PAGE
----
Budapest is a remarkable city that is finally beginning to get the kind of attention from international tourists that it deserves. Cut into two by the Danube river, the city is known for its two distinct halves: Buda in the West and Pest in the East. It originally found fame with holidaymakers thanks to its naturally occurring thermal waters. Both pleasantly warm and very high in minerals, the waters were found to have healing properties and people would flock to bathe here. Nowadays Budapest has a few more strings to its bow than just the baths, so here’s how to get the most out of a weekend here.
Although there are many incredible historic buildings in Budapest, one of the new ones that will be seeing a lot more tourist footfall this year is the Puskás Aréna. This arena will be playing host to some of the Euro 2020 games that were postponed from last year. Despite the setbacks, there are already some strong opinions on which teams have the best chance. Watching one of the Euro games here might be a bit more expensive than your travel budget allows for, but it’s very reasonably priced to take a tour outside of game time. Of course, if you’re a real football fan then it could be a once-in-a-lifetime opportunity to catch the action on the pitch.
One of the most special things about Budapest is its incredible architecture. The Buda side of the river has the most remaining older buildings, with Castle Hill home to most of them. This area has been designated as a UNESCO World Heritage site and is home to the Fisherman’s Bastion, Sándor Palace, and the seven-hundred-year-old Matthias Church. This building is, as well as being ancient, particularly interesting. It is in the neo-gothic style, but unusually it is decorated with thousands of colorful shingles atop its delicate towers. An afternoon should definitely be spent on Castle Hill, either taking in the buildings or visiting the museums here. It’s possible to walk up to the top, but there is a funicular that runs from the bottom of the hill as well if you aren’t feeling up to the trek. The funicular is very reasonably priced and offers staggering views of the city below.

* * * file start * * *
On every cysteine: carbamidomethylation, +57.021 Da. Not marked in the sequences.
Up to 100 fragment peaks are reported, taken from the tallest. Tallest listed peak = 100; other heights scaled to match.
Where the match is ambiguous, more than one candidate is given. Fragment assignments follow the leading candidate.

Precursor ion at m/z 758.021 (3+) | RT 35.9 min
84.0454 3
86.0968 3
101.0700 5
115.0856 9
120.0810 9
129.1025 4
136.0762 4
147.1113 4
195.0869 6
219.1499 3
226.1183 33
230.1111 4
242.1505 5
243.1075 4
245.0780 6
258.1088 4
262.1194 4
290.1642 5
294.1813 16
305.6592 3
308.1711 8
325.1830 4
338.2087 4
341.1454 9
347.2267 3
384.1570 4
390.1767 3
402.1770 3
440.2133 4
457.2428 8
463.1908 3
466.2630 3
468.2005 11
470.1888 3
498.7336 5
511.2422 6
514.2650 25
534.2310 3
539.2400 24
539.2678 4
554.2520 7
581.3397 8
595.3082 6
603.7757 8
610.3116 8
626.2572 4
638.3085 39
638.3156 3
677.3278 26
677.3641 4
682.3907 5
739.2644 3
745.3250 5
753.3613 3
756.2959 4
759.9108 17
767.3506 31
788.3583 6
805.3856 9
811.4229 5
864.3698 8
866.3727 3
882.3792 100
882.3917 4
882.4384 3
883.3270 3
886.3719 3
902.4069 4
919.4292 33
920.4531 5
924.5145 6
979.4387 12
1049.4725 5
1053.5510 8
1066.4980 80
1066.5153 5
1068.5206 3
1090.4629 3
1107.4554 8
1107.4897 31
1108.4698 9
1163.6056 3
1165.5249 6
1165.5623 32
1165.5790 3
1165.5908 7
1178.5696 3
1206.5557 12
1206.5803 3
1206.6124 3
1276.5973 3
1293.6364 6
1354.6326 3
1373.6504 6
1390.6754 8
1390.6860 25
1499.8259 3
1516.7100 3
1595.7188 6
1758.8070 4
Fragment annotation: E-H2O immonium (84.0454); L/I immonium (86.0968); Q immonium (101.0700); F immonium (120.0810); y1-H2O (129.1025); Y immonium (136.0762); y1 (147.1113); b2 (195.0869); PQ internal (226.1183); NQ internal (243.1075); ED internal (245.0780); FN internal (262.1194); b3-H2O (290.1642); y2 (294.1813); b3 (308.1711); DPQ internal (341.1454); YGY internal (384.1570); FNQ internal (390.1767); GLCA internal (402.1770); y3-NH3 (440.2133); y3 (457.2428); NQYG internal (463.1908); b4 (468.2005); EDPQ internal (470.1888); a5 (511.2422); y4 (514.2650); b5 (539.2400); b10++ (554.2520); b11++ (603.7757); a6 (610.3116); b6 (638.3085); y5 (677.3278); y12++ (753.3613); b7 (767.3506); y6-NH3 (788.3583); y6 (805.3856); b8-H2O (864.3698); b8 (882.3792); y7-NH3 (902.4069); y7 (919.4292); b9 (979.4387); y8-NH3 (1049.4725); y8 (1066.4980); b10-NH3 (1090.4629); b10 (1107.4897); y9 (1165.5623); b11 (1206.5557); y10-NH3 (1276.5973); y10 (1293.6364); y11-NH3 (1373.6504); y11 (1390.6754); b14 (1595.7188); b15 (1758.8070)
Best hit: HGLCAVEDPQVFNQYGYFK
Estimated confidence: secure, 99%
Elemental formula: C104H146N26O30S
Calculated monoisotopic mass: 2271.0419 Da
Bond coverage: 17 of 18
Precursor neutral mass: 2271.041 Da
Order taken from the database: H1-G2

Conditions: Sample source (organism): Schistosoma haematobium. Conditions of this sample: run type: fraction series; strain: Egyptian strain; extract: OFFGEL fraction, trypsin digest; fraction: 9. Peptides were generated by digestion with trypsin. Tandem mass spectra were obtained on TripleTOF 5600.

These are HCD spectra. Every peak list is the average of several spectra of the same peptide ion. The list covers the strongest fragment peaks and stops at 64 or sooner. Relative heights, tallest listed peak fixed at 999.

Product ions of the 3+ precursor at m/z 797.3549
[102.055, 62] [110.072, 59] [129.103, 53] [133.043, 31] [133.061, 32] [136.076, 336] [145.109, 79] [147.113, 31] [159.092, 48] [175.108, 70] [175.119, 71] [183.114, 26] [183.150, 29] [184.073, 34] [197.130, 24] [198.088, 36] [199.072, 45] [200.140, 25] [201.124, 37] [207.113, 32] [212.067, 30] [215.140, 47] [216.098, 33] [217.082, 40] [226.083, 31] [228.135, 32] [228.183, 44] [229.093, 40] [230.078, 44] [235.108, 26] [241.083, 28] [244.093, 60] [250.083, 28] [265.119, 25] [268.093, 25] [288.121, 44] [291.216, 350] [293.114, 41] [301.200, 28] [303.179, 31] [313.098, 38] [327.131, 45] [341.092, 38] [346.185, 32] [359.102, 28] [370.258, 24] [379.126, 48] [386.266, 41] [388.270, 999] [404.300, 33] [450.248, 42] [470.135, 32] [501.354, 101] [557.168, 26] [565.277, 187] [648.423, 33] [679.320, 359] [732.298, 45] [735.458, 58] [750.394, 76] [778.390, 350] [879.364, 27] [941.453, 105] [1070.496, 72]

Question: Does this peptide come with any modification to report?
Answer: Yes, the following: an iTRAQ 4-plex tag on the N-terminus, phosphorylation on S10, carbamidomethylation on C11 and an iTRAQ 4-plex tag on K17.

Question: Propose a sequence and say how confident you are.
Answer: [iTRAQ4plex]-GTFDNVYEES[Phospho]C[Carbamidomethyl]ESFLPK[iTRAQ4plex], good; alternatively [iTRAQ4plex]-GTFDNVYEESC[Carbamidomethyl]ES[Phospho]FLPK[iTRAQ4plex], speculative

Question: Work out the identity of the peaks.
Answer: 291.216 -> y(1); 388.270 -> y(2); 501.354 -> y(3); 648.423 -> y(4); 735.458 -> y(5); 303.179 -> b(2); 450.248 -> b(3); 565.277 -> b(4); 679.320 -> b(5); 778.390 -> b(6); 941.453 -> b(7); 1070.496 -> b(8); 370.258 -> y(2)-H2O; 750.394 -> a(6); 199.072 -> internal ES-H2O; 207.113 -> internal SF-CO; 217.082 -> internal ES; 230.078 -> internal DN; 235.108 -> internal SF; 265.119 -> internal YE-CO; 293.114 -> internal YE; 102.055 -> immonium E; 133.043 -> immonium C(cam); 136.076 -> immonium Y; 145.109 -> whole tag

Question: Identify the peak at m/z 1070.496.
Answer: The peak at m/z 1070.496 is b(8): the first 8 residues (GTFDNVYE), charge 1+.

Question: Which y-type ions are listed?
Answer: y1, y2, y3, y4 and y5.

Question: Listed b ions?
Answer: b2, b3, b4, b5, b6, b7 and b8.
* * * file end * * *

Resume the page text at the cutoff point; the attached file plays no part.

After a day of sightseeing, you’re probably in need of a drink. Heading over to the Pest side of the river for the evening will guarantee you a livelier time. This side has been somewhat reclaimed by entrepreneurial bar owners over the past couple of decades. The large industrial buildings that were left to crumble have been transformed into what locals know as Ruin Bars. Szimpla Kert is one of the largest and most well-known of the ruin bars and makes the perfect spot to start your night. The bar is made up of lots of little rooms, each with its own character. The center of the bar is a huge open-air courtyard where you’ll often be able to catch a band playing. Grab a glass or two of the local Irsai wine and enjoy the warmth of a Hungarian summer evening here.
One of the most compelling reasons to travel is to try the local cuisine and you will be pleasantly surprised by the food that is available in Budapest, particularly if you happen to leave the ruin bars a little later than planned. Langos is a traditional Hungarian dish of deep-fried bread served with a variety of toppings. You’ll be able to pick up freshly made Langos at any of the little trading carts or tram stations around town. With a chewy donut-like texture, the bread is delicious on its own, but best topped with lashings of sour cream, a sprinkling of grated cheese, and some salty cured lardons. Health food it is not, but as a late-night snack, there is nothing greater.
For your final day in Budapest, it would be crazy not to visit one of the spas that made it famous in the first place. The Széchenyi Baths can be found in the northwest of the city and are the largest and most popular. You can choose to swim outside in the naturally warm pools, or enjoy a sauna experience inside. Entry after midday is discounted, so grab yourself a hearty breakfast beforehand and then settle in for an afternoon of total relaxation.
Photo by Keszthelyi Timi on Unsplash